From the final tee Mr Lu found an awkward lie above a bunker and what followed, somewhat paradoxically, cemented his place in the hearts of the galleries. His attempt to force a fairway wood near the green failed horribly, he twitched his leg nervously and then watched as his duck-hook flew into his fans.

The ball had caught a lady spectator full on the head and the television footage was remarkable. As Mr Lu approached her she was prone on the floor, surrounded by concerned fellow fans. Mr Lu was visibly shocked, even wobbling on his feet momentarily, wiping his hand across his face and then tipping the famous hat back on his head.

But his fans faith was unbroken. The lady in question was Lillian Tipping and despite being concussed she looked up at him and said: “Go on Mr Lu, make a birdie for me.”

He did just that, but Trevino equalled it to claim the Claret Jug. Later that night Mr Lu visited the hospital in search of Mrs Tipping only to learn that she had discharged herself.

He spent the next week competing in the Open de France, distracted as he fretted about her health. Prior to the third round he got word that she was well; he celebrated with an 8-under-par 63. She then cabled to say: “Keep it up Mr Lu!” He responded with a 62 to claim the title.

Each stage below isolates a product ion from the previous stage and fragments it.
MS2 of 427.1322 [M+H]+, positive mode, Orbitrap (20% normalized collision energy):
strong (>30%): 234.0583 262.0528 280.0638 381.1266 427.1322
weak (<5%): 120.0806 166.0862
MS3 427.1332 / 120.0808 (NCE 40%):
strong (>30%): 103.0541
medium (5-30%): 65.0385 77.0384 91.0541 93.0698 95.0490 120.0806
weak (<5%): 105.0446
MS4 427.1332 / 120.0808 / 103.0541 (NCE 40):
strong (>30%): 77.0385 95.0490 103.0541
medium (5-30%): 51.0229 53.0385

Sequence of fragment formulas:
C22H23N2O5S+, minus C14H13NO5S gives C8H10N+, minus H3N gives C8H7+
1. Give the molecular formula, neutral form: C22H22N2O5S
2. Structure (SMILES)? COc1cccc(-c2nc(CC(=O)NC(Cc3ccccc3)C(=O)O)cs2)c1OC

Two years later Mr Lu paid for the Tippings to join him at his hotel in Taiwan and they remained friends for life. His performance at Royal Birkdale remains the best recorded by an Asian golfer.

That said, there have been cameos, most notably Japan’s Tommy Nakajima who was co-leader of the 1978 Open at St Andrews playing the 17th when his lag putt found the Road Hole Bunker and it took him four shots to get out, his hopes dying with every swing.

He had a 15-year-old local caddie, Neil Ballinghall, that week and the two communicated in sign language except for as they moved to the 18th tee. They were the only words Nakajima uttered of his misery on the previous hole: “Sorry Neil.”

This year’s Asian Contenders

Hideki Matsuyama (World ranking 2)

The world number two posted a final round 66 to finish second in the U.S. Open and he’s hinted that he has the game to contend on the links. He was T14th in the Irish Open and T6th at the 2013 Open, when he was controversially handed a one shot fine for slow play. Finished top 20 in seven of his last ten major starts.